Rendezvous with Javed
Javed Akhtar, who read from "Tarkash", his collection of poems, held the audience spellbound at a recent function in the city.
JAVED AKHTAR, Bollywood scriptwriter and lyricist, held the gathering at Mowbray's Hall, Hotel Adyar Park, spellbound, as he read out from "Tarkash" a collection of poems and ghazals. First published in 1995, the English translation of "Tarkash" suitably titled Quiver, is now available. Accompanied by his charming wife Shabana Azmi, Javed surprised one by his lack of filmi air at the function organised by Ellements. And when family friend, Jayanthi Natarajan, went to the podium to declare that Javed was a "humanist" first, one could not agree with her more!
The audience spontaneously murmured, "Wah, wah!" as Javed recited, "I remember that room," "Banjara," "Dilemma," "Riddle," "The journey of the pawn," and "Perplexity". Javed recited each poem from memory, and as he finished, danseuse Anita Ratnam read out the English translation with gusto. And when she lent her personality to the poem, "Come now, do not think," the audience applauded.
At the question and answer session he was effusive, charming and affable. When someone wanted to know about the romantic poems he had written for Shabana, he quipped, "It's not for you," but went on to talk about romance after marriage. So, was "Quiver" the reason for his visit to Chennai?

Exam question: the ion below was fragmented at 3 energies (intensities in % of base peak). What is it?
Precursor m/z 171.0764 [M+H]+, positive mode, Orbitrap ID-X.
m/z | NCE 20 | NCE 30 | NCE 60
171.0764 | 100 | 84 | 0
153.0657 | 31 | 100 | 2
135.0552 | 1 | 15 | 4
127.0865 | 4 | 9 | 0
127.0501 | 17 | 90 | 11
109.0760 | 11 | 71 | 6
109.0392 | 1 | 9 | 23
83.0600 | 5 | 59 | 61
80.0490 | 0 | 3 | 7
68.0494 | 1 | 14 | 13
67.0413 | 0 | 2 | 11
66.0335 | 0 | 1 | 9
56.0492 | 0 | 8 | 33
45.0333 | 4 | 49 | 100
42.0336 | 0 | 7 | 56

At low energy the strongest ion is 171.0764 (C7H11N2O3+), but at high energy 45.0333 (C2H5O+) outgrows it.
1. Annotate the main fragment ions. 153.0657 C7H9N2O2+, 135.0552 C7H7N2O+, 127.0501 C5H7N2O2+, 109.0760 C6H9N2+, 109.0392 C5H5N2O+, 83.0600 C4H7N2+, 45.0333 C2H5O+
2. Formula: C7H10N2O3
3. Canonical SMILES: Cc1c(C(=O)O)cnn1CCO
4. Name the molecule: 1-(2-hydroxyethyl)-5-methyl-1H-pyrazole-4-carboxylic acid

"Actually my film career started in Kodambakkam, at Vikram Studio," he said. My second film "Haathi Mere Saathi", was also produced in Chennai, confessed the man who was involved with hits such as "Sholay", "Zanjeer", "Silsila", and "Trishul".
Did he always want to write? Javed's response came as a surprise. Although he hailed from a family of poets, (he knew he could write by the time he was 12 or13 years old), Javed wrote verses only when he crossed thirty. From films to "Viva", it has been a long journey.
Talking of Viva, he said he was happy to have written songs that belonged to his daughter's generation. And he expressed happiness at the coming together of sensible music and good recording.
What made good poetry? Javed, who can write at any time and place, when he is in the mood, felt that good poetry was "saying something that had not been said before." He was pleasantly surprised that when he resumed script writing after a ten-year gap, heroines had begun to play more substantial roles.
As the evening progressed, when someone reminded him that "Dil Chatha Hai" , directed by his son Farhan, was being beamed on a private channel, the lyricist smiled. On the whole, it was a riveting evening, which concluded with another round of "Wah, wahs!"
BHAMA DEVI RAVI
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